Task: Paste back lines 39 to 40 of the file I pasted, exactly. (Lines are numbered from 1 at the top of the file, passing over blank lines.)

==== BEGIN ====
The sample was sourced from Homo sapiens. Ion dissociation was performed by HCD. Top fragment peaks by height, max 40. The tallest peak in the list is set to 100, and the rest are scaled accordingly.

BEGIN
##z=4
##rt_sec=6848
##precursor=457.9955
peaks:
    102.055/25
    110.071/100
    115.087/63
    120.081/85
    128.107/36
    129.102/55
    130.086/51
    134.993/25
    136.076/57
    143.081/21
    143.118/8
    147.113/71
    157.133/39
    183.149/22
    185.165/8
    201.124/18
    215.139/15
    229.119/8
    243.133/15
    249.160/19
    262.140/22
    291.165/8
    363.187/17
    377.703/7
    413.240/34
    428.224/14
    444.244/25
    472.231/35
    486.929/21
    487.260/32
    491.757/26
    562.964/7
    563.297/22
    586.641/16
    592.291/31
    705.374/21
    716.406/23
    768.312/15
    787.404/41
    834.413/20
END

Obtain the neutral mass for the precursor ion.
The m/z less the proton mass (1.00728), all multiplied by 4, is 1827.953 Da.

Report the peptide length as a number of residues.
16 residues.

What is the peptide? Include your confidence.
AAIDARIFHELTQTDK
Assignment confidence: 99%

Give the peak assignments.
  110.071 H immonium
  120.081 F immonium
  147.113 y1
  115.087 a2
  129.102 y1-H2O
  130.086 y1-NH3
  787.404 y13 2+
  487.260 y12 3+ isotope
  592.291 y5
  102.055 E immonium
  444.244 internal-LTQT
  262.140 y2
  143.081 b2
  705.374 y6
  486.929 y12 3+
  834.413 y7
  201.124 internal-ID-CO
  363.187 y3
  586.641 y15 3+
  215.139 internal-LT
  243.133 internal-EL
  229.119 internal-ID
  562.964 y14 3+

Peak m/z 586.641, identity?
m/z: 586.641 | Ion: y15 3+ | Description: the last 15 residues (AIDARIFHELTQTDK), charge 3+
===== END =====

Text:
    563.297/22
    586.641/16